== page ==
Univariate and SEM analyses were conducted using R version 3.5.285 using lme486, lsmeans87, abt80, and piecewiseSEM84 packages. Multivariate analyses were conducted using PRIMER-E v.6 with PERMANOVA extension88,89
Sousa, W. P. The role of disturbance in natural communities. Annu. Rev. Ecol. Syst. 15, 353–391 (1984).
Vercelloni, J., Kayal, M., Chancerelle, Y. & Planes, S. Exposure, vulnerability, and resiliency of French Polynesian coral reefs to environmental disturbances. Sci. Rep. 9 (2019).
Gouezo, M. et al. Drivers of recovery and reassembly of coral reef communities. Proc. R. Soc. B Biol. Sci. 286, 10 (2019).
Kelly, D. The evolutionary ecology of mast seeding. Trends Ecol. Evol. 9, 465–470 (1994).
Gaines, S. & Roughgarden, J. Larval settlement rate: a leading determinant of structure in an ecological community of the marine intertidal zone. Proc. Natl. Acad. Sci. 82, 3707–3711 (1985).
Connell, J. H., Hughes, T. P. & Wallace, C. C. A 30-year study of coral abundance, recruitment, and disturbance at several scales in space and time. Ecol. Monogr. 67, 461–488 (1997).
Connell, J. H. & Slatyer, R. O. Mechanisms of succession in natural communities and their role in community stability and organization. Am. Nat. 1119–1144 (1977).
Haddon, M. Modelling and quantitative methods in fisheries. (CRC press, 2010).
Duarte, C. M. et al. Paradigms in the recovery of estuarine and coastal ecosystems. Estuaries Coasts 38, 1202–1212 (2015).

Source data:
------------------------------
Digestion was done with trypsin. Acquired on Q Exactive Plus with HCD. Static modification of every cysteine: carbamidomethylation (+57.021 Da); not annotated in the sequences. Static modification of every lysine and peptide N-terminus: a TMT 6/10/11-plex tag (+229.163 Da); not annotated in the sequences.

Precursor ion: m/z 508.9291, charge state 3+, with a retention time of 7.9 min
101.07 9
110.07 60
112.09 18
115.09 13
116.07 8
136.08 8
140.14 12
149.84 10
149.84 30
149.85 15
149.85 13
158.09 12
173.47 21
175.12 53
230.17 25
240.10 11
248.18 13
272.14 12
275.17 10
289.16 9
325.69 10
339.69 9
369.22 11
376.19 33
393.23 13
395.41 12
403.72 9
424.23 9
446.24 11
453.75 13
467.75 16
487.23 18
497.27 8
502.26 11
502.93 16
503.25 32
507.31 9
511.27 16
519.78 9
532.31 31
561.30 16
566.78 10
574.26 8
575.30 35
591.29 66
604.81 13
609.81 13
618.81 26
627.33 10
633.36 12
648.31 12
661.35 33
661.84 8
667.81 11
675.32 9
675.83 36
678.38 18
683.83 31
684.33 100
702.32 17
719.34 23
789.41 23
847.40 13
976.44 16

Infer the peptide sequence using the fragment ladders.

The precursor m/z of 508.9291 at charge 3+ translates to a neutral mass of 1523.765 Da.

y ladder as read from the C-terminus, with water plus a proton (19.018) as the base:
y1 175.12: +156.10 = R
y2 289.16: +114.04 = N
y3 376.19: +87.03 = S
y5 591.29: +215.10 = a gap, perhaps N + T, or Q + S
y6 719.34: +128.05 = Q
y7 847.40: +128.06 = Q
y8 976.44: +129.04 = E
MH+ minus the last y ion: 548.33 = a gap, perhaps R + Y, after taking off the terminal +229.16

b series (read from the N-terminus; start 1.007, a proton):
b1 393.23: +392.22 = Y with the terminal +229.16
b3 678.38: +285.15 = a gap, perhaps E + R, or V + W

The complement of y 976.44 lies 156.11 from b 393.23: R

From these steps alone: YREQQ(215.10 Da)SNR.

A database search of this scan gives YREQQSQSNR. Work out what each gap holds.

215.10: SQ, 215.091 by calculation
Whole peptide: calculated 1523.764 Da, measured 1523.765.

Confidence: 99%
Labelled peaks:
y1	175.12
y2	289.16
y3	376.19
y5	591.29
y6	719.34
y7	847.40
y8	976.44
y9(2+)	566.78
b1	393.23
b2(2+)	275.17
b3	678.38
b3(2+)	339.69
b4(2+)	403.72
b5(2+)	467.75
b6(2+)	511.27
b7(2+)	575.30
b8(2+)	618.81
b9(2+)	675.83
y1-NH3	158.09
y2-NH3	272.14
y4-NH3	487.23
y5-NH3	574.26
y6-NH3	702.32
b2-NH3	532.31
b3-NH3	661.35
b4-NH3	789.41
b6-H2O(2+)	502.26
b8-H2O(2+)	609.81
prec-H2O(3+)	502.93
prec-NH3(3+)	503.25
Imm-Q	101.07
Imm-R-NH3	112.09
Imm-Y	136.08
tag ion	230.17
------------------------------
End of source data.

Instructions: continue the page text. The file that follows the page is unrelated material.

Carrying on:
Underwood, A. J. Experimental ecology of rocky intertidal habitats: what are we learning? J. Exp. Mar. Biol. Ecol. 250, 51–76 (2000).
Bruno, J., Stachowicz, J. J. & Bertness, M. D. Inclusion of facilitation into ecological theory. Trends Ecol. Evol. 18, 119–125 (2003).
Doropoulos, C., Roff, G., Visser, M.-S. & Mumby, P. J. Sensitivity of coral recruitment to subtle shifts in early community succession. Ecology 92, 304–314 (2017).
Roughgarden, J., Gaines, S. & Possingham, H. Recruitment dynamics in complex life cycles. Science 241, 1460–1466 (1988).
Pulsford, S. A., Lindenmayer, D. B. & Driscoll, D. A. A succession of theories: purging redundancy from disturbance theory. Biol. Rev. 91, 148–167 (2016).
Navarrete, S. A., Wieters, E. A., Broitman, B. R. & Castilla, J. C. Scales of benthic–pelagic coupling and the intensity of species interactions: from recruitment limitation to top-down control. Proc. Natl. Acad. Sci. 102, 18046–18051 (2005).
Halpern, B. S. et al. A Global Map of Human Impact on Marine Ecosystems. Science 319, 948–952 (2008).
Harrison, P. L. & Wallace, C. C. Reproduction, dispersal and recruitment of scleractinian corals. Ecosyst. World 25, 133–207 (1990).